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ACC Weekend Preview #10

Posted by Brad Jenkins (@bradjenk) on March 7th, 2014

It’s the final weekend of conference play in the ACC, so let’s take a look at the match-ups from an advanced statistics perspective. All statistics used are for results in ACC conference games only along with team rankings (#1-#15) in each category. For each game we will show how the two teams compare in efficiency ratings and the four factors, offense versus defense. We will also look at interesting areas of particular strength and weakness that could hold the key to the outcomes of these games. All numbers are from Ken Pomeroy’s site and are current through games of March 5, 2014. The games are presented in the order of best combined Pomeroy overall team rankings (all times EST). This weekend features some important matchups that will determine seeding in next week’s ACC Tournament in Greensboro.

Saturday – North Carolina (23-7, 13-4 ACC) @ Duke (23-7, 12-5 ACC) – ESPN (9:00 PM)

Marcus Paige Clutch Play Has Been Key To North Carolina's Winning Streak. (Photo: Robert Willett/newsobserver.com)

Marcus Paige’s Clutch Play Has Been Key To North Carolina’s Winning Streak.
(Photo: Robert Willett/newsobserver.com)

Pomeroy Prediction: (#8) Duke 80-72 (#23) North Carolina

nc-duke

While neither of these teams have played their best basketball lately, North Carolina has managed to keep winning (12 straight) while Duke took a bad loss on Wednesday at Wake Forest. In that one Duke collapsed down the stretch, much like they did in earlier ACC road losses at Clemson and North Carolina. On the other hand, the Tar Heels have made enough plays to win three straight close games against teams with losing conference records. North Carolina’s improved offense has dipped lately, having its two worst offensive efficiency games during the winning streak in the last two contests. But the Tar Heel defense has remained solid, holding four of their last five opponents under 1.00 points per possession. Duke is mired in a team wide shooting slump which continued with a miserable 6-of-27 effort from three on Wednesday night. And unlike many Blue Devil teams of the past, the defense is not elite enough to overcome such shooting woes. Duke has been unbeaten at home since losing at the end of the 2012 season to North Carolina. If they want to stay unbeaten at home this year, the Blue Devils probably need to have a comfortable lead late. If it comes down to team toughness and resiliency, the Tar Heels may have the edge.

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ACC M5: 03.05.14 Edition

Posted by Matt Patton on March 5th, 2014

morning5_ACC

  1. John Gasaway: Virginia is playing as well as anyone in the country. The Cavaliers have the second best efficiency margin in the country, trailing only American cupcake-feasting Louisville. Duke is fifth in efficiency margin behind Louisville, Virginia, Florida and Arizona. North Carolina has been elite over its 12-game winning streak (and has shot the ball incredibly well), which should make for an exciting rematch in Durham this weekend to close out their season.
  2. Troy Nunes is an Absolute Magician: Not mentioned in that elite bunch? Syracuse, which continued its regression in the worst kind of way by losing at home to Georgia Tech last night. Jerami Grant missed the game, which put the Orange on their heels inside. Rakeem Christmas and Baye Keita were offensive no-shows (along with Trevor Cooney), which left CJ Fair and Tyler Ennis to try to cobble together a win. Big ups to Georgia Tech which looks much more dangerous with Robert Carter back in the lineup.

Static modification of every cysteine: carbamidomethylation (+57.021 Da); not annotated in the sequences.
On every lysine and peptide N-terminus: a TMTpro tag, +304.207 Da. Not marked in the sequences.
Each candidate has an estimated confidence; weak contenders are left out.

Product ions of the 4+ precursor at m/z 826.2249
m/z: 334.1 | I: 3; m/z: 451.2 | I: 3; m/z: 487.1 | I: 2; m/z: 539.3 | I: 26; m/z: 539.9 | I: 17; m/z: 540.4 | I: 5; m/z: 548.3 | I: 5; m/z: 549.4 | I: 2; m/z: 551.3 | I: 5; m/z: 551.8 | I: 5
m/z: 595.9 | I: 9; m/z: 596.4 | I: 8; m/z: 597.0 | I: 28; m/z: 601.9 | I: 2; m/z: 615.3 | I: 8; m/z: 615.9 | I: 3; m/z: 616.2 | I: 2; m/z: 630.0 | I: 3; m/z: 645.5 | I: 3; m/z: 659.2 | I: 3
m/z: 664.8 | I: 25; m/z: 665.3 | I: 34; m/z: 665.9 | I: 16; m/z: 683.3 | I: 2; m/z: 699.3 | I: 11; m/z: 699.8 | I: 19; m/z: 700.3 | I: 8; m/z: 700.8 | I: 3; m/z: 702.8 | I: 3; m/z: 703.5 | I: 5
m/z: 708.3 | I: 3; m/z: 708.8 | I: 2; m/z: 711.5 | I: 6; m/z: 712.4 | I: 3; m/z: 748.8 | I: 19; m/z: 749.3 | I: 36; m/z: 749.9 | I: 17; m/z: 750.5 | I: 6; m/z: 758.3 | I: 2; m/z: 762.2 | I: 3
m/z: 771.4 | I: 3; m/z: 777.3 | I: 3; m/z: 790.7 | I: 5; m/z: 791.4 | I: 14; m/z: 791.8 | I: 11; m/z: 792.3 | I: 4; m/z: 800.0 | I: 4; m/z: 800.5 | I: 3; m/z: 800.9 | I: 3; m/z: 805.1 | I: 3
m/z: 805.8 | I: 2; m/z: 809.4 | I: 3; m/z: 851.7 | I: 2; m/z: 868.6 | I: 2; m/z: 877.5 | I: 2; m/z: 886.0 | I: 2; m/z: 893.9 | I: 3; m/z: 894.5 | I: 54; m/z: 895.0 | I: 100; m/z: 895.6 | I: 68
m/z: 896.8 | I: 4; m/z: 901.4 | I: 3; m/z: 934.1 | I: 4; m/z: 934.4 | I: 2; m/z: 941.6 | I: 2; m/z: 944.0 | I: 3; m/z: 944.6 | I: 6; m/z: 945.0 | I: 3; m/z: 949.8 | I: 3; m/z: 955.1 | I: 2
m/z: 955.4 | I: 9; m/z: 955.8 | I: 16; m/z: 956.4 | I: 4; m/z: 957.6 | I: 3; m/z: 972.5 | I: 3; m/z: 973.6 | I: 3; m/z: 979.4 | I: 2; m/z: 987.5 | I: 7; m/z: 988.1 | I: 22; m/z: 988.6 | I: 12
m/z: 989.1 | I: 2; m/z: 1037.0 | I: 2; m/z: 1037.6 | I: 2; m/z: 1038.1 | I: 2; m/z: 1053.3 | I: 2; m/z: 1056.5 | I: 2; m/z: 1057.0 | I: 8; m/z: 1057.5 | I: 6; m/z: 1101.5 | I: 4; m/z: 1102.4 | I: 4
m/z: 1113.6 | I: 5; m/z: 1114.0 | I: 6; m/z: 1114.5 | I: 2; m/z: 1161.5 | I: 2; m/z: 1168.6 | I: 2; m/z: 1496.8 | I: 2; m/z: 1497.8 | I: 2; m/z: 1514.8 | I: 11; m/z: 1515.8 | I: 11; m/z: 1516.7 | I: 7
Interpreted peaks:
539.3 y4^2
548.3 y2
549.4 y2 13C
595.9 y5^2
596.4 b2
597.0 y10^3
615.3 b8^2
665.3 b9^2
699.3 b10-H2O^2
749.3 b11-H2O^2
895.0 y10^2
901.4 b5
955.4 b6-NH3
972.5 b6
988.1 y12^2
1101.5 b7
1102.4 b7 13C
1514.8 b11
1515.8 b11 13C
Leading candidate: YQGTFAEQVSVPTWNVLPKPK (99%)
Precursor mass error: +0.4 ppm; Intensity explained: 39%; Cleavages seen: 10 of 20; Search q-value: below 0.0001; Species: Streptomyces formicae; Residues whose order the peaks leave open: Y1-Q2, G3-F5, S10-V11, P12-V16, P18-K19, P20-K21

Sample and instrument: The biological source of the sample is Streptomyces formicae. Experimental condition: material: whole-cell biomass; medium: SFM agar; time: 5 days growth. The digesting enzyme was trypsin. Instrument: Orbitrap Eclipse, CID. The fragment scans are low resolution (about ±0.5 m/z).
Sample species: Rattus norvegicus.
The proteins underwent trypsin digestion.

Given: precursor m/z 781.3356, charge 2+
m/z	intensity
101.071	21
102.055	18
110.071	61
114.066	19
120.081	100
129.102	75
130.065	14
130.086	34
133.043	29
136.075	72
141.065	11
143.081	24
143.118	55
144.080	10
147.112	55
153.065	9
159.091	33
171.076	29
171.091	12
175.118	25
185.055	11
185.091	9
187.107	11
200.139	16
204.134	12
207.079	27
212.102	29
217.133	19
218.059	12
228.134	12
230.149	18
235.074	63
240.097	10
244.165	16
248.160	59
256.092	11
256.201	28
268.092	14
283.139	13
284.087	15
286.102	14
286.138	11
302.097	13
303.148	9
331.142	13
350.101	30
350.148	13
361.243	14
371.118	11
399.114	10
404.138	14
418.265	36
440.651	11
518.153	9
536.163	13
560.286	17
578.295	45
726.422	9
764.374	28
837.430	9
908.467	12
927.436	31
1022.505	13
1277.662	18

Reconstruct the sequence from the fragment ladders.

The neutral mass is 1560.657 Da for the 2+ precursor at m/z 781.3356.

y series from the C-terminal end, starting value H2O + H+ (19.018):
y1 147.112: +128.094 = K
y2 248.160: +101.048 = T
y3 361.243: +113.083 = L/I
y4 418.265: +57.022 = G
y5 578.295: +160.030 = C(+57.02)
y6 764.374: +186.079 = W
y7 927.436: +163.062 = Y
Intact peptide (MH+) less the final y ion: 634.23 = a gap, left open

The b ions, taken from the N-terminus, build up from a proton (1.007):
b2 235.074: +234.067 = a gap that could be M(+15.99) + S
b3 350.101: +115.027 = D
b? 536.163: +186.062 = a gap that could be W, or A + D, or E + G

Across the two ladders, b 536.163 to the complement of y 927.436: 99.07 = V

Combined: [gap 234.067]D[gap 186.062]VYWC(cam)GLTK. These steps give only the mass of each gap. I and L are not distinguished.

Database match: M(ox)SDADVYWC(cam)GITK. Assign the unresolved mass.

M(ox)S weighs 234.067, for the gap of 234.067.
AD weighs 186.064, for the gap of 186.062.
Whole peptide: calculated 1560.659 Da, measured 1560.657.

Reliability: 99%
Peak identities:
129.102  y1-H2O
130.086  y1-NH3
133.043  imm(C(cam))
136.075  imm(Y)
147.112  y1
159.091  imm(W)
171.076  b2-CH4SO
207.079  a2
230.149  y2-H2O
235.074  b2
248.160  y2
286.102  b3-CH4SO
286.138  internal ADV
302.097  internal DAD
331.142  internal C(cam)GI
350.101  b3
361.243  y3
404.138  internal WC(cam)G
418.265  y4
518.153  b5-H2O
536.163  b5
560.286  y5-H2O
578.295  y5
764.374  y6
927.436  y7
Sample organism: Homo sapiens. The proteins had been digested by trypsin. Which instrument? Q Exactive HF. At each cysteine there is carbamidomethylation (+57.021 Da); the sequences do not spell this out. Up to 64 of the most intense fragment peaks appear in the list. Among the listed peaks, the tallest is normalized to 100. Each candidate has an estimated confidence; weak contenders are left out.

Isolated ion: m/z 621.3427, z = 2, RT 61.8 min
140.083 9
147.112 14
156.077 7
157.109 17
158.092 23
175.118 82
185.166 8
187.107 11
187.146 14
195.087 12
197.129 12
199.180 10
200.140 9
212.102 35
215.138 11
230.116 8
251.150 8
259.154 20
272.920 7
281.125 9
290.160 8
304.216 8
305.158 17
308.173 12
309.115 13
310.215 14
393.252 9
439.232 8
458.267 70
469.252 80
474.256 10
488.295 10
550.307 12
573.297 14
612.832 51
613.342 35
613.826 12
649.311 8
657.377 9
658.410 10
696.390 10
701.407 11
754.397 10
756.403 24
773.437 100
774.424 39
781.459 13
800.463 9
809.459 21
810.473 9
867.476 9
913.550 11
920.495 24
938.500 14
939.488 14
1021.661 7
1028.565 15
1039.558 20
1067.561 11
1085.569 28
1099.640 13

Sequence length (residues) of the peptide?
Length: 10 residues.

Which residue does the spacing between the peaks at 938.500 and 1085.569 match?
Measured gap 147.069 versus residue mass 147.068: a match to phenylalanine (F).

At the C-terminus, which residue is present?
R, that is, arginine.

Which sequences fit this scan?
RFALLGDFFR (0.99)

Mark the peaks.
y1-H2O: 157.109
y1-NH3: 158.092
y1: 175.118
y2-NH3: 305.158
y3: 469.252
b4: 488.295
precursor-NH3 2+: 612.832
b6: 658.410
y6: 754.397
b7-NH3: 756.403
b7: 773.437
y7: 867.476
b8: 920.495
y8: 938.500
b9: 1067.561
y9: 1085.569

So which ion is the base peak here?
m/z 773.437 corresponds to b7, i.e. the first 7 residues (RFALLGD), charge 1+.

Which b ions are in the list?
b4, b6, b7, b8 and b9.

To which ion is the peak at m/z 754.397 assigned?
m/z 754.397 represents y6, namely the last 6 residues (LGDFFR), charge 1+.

3. Tomahawk Nation: Moving our focus back to the bubble, it’s time to again point out the obvious flaws in the RPI. If Florida State had scheduled a Division II school (which doesn’t count) instead of Leonard Hamilton’s alma mater, Tennessee-Martin, its strength of schedule would improve a whopping 14 spots from #42 to #28. That’s incredibly stupid. There are a lot of other fun hypotheticals in here that show how close the Seminoles are to the right side of the bubble, but your big takeaway should be that a sport where margin of victory stats are available for every game should take them into account.
  4. Baltimore Sun: It’s becoming increasingly clear that Seth Allen‘s injury may have derailed Maryland’s season. The Terrapins are just starting to click with him back at 100 percent and the Terps still aren’t a great team, but they are significantly improved. Last season, Allen’s potential always shined through, but he seemed to be a year away. Unfortunately his injury set him back. I’m not sure what Maryland’s ceiling is going forward, but don’t bet against the Terrapins making the NCAA Tournament in the Big Ten next season.
  5. Yahoo Sports: Tell me if this story sounds familiar: ACC team racks up more than 20 wins and a decent statistical profile, but it also nabs a bottom 15 percent non-conference schedule where they lost their only chance at a good win. Now add in no sparkling conference wins. What do you get? 2009-10 Virginia Tech and 2013-14 Pittsburgh. I think the Panthers are a better team (certainly the advanced stats say so), but boy they are leaving themselves some work to do in the ACC Tournament if they keep this up.

EXTRA: Trying to decide on an all-ACC team? Here are 20 of the top contenders (with sortable stats) from Backing the Pack‘s Austin Johnson.